The Sweet Sound Of Cash - Financial Privacy Benefits

Posted 01 Oct 2009

Protecting your personal privacy is a lifestyle design choice and can protect you from identity theft. Developing effective privacy hygiene habits and practices that are conducive to secrets will give you more control over which aspects of your life are made known to whom and when.  One key way to do this is to use cash for as many transactions as possible.

[pullquote]I suppose the sweet little grandmother Sally Harpold 'had something to hide'.[/pullquote]PRIVACY BENEFITS OF USING CASH

One of the biggest returns on privacy for the effort invested is probably by using cash for as many transactions as possible; whether as payment or receipt of funds. Another is Bitcoin which is like digital cash; or cash you can use on the Internet. The paper trail which follows such transactions vanishes into anonymity when you use cash. It is almost impossible to link you to a transaction whether you are looking at your own financial records or the records of a merchant.

All reporting requirements for tax and other purposes should still be followed but even this only reveals some information about the aggregate amount of cash that has changed hands. Nevertheless, the benefits to the average person can be enormous.

In the unfortunate event that your bank records or statements are compromised then the cash transactions will appear only as withdrawals or deposits and there will be no way of telling where that money came from or went. The more cash transactions then the fewer bits of information that are available from reviewing your financial statements.


Using cash instead of credit or debit cards also keeps the damage from compromised statements to a minimum. Just look at the mess Stratfor caused their clients by not accepting Bitcoin. Then you are less likely to suffer from identity theft.

[leadplayer_vid id="50EE1FF4CD7E8"]

However, with credit or debit cards you need to be careful when using them to make purchases and carefully select which purchases to make which cards and when because financial privacy is not built in to the design by default like with Bitcoin or cash. This means means that your transaction information will be in the hands of credit or debit card companies, marketers and other “affiliates” of the credit card company or banks.

[pullquote]Talk about the potential for a wild goose chase![/pullquote]SNEAKY NINJA TIP FOR USING CREDIT CARDS

If you are really sneaky then you could carefully craft which expenses you pay with credit cards and which ones you pay with cash so that marketers and anyone else who has access to a record of your credit and debit card purchases will only have the profile that you carefully painted. Or perhaps you have let someone use your credit card to make gas purchases in a location far away from where you actually are. Talk about the potential for a wild goose chase!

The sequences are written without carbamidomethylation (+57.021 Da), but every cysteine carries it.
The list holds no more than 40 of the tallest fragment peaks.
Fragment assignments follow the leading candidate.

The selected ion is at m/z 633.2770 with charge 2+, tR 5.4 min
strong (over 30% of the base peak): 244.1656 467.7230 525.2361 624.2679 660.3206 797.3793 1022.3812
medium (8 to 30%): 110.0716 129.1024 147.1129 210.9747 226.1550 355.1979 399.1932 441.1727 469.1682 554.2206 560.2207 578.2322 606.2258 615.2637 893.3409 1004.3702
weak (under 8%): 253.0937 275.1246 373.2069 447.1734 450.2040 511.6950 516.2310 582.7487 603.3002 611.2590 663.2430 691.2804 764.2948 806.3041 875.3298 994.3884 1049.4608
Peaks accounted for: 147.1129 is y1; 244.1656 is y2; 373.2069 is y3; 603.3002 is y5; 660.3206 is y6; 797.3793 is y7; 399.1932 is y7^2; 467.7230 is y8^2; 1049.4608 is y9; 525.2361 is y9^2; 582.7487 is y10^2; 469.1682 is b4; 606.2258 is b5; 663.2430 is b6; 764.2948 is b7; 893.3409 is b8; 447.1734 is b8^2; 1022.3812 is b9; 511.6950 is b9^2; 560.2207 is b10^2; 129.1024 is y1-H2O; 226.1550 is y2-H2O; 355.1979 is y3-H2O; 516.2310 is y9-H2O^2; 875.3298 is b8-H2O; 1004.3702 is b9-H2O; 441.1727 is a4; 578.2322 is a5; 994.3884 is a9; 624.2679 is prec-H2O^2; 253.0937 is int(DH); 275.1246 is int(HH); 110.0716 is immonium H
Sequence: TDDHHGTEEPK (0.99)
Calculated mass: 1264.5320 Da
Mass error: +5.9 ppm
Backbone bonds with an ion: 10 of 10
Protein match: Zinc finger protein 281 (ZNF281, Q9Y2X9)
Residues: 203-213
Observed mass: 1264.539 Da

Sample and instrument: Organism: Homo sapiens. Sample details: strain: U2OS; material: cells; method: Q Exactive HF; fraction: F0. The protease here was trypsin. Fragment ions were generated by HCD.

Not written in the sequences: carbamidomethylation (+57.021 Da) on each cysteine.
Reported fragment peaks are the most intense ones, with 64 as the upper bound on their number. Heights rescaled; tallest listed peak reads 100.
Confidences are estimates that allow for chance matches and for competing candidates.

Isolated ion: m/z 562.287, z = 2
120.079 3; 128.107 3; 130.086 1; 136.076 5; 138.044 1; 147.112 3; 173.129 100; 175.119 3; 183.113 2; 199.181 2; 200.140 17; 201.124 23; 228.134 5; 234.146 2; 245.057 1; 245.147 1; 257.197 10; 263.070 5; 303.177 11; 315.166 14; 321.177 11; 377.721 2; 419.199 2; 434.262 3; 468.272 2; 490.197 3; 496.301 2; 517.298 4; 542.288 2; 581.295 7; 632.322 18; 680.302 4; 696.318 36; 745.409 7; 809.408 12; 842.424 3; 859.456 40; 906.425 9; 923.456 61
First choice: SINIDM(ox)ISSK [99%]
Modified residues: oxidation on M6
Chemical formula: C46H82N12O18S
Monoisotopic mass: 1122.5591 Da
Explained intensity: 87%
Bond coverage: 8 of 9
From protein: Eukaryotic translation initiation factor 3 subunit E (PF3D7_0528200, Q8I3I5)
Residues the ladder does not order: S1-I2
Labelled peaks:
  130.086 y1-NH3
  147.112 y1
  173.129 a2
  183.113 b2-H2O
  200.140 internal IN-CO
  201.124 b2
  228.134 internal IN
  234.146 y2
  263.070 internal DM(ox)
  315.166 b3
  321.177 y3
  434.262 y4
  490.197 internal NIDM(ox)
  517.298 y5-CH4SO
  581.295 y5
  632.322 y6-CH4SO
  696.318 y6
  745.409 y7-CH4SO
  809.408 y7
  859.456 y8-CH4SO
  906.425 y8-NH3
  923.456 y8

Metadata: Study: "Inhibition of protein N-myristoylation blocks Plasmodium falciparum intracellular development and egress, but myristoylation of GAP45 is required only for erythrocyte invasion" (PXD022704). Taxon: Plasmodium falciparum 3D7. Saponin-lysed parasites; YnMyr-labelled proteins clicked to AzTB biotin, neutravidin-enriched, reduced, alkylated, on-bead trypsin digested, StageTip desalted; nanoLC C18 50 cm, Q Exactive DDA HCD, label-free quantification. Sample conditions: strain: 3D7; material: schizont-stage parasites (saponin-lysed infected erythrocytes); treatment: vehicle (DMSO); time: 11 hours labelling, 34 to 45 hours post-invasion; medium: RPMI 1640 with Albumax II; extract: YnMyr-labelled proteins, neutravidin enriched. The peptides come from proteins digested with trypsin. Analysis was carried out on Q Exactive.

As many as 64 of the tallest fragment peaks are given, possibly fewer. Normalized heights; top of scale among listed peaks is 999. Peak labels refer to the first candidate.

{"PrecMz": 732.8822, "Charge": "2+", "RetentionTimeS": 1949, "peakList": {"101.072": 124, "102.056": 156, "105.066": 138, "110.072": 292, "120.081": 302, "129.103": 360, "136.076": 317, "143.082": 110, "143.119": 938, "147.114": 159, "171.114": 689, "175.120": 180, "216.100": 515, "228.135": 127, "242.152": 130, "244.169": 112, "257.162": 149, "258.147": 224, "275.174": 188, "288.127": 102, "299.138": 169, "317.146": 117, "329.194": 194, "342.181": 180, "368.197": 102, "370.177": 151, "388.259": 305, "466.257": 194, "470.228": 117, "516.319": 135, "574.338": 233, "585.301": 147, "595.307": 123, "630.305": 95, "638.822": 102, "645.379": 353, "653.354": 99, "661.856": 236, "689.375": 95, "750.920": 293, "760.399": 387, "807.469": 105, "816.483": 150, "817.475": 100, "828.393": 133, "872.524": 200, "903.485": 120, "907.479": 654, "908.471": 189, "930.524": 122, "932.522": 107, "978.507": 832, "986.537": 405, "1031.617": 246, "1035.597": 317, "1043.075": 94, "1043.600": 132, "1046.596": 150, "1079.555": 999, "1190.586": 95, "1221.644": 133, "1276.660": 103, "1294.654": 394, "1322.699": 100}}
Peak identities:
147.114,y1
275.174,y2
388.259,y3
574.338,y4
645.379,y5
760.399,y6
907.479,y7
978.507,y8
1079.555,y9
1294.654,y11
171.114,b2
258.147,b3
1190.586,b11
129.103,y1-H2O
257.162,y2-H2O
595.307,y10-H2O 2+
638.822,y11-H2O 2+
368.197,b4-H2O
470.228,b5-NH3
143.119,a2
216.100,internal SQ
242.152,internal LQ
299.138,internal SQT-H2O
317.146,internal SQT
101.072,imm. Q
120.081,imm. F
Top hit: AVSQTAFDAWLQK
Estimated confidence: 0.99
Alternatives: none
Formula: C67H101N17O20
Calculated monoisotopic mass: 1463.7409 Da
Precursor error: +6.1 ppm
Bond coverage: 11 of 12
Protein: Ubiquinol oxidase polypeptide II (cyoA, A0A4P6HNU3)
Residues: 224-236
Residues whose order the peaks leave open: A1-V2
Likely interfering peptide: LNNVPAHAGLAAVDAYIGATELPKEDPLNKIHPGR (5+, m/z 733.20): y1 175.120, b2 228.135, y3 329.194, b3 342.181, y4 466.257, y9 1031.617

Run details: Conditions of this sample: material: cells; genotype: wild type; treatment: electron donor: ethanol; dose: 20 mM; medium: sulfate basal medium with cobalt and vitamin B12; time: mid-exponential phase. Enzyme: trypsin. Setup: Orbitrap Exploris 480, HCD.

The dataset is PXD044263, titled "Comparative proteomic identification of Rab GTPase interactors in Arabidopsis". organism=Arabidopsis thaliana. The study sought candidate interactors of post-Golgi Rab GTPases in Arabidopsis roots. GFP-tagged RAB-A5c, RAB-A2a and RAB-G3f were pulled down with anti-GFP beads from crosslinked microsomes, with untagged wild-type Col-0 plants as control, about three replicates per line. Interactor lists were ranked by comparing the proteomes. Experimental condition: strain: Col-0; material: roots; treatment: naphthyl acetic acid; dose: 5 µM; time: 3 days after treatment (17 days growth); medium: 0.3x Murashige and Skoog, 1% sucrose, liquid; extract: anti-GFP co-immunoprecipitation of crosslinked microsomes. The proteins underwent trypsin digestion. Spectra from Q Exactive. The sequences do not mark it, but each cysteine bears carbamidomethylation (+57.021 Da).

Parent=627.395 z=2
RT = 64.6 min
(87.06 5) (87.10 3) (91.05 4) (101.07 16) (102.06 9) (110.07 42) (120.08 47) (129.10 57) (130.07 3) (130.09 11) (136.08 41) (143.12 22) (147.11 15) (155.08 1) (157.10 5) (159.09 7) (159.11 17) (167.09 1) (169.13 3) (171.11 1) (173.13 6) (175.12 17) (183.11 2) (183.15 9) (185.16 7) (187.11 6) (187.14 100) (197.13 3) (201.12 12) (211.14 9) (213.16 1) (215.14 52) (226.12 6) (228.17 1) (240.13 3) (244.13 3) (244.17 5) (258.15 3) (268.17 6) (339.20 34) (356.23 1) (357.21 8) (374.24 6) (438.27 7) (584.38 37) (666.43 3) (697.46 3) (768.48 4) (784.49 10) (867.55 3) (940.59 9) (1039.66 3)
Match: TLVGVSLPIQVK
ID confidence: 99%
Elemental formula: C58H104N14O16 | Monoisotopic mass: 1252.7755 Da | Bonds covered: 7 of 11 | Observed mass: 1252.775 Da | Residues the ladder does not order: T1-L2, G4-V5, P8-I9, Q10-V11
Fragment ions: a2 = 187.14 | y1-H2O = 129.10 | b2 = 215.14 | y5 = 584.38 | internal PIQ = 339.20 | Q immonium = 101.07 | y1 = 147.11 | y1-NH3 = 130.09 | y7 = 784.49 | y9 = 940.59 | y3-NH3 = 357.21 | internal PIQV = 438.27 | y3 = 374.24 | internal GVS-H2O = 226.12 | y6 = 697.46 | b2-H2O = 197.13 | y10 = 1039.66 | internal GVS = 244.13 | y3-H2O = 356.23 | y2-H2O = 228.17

A rather dramatic example of why someone should use cash to make a purchase is found in the experience of Sally Harpold. Although she was prosecuted under Indiana state drug laws for purchasing one box of Zyrtec for her husband and, a few days later, one box of Mucinex for her daughter.

Both medications are available over the counter and without a prescription but the Indiana law prohibits the purchase of more than a certain amount of medicine containing ephedrine or pseudoephedrine within a seven day period.

Without her knowledge Sally purchased two medications which, combined, exceeded the statutory limit. Although she had (1) never had legal trouble before, (2) had no intent to commit a crime and (3) was not committing a victimless act that is wrong or immoral in and of itself nevertheless she was prosecuted. In order to have her record expunged, but not from the Internet, she was forced to pay for the cost of the criminal prosecution.

This extremely bad decision by county prosecutor Nina Alexander to enforce a poorly worded law in a manner which was never intended could have been avoided if Mrs. Harpold made one or both of those purchases with cash.

In this example, a cash transaction would have left the purchase of the over the counter medication in complete anonymity and it would have been impossible to connect to Mrs. Harpold. I suppose the sweet little grandmother Sally Harpold 'had something to hide'. Or is she really a drug abuser in Indiana?


There are some caveats to using cash as often as possible. Cash is almost impossible to recover if stolen so having enough cash on hand to pay your expenses can raise security concerns. You should never use cash solely to with intent to commit fraud, evade taxes or engage in behavior which could be construed as money laundering. So avoid using cash with either a washer or dryer.

Also, banks and other institutions may be required to file Currency Transaction Reports for any transaction or series of transactions that are greater than $10,000. They also may be required to file Suspicious Activity Reports if they think that your cash transaction is somehow suspicious.


One of the most effective ways to protect privacy is to use cash or Bitcoin for as many transactions as possible. By taking control of the facts which are recorded, stored, archived, databased and searchable forever you greatly reduce the probability for identity theft.

This will go a long way to protecting both your personal privacy and financial privacy and may even keep you out of jail. So consider getting a copy of The Free Bitcoin Guide and using cash and bitcoin as often as possible to secure the financial privacy you want..